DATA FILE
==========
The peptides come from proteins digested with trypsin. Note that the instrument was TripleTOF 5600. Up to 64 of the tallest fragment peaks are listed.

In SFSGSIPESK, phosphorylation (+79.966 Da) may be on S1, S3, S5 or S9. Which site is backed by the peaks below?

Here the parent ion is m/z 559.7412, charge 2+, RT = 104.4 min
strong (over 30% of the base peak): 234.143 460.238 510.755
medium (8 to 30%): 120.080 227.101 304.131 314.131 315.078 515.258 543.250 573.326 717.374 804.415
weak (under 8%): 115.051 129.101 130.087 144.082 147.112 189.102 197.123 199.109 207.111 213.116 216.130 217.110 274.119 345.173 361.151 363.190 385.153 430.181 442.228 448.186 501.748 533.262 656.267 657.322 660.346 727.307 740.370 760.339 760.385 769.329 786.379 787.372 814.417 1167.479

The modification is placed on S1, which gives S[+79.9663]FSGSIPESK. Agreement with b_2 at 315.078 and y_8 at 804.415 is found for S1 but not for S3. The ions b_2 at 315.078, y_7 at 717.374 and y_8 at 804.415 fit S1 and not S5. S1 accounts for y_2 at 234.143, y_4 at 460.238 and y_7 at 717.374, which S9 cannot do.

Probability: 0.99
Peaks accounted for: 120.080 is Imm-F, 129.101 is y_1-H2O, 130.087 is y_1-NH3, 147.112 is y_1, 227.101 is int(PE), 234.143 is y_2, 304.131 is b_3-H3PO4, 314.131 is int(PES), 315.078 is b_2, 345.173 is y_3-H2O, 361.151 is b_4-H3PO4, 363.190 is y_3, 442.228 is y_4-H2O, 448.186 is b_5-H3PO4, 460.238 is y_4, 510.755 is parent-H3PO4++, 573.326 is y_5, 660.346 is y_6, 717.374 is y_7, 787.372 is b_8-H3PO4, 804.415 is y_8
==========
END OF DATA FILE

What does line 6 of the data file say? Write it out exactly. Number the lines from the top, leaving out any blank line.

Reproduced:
weak (under 8%): 115.051 129.101 130.087 144.082 147.112 189.102 197.123 199.109 207.111 213.116 216.130 217.110 274.119 345.173 361.151 363.190 385.153 430.181 442.228 448.186 501.748 533.262 656.267 657.322 660.346 727.307 740.370 760.339 760.385 769.329 786.379 787.372 814.417 1167.479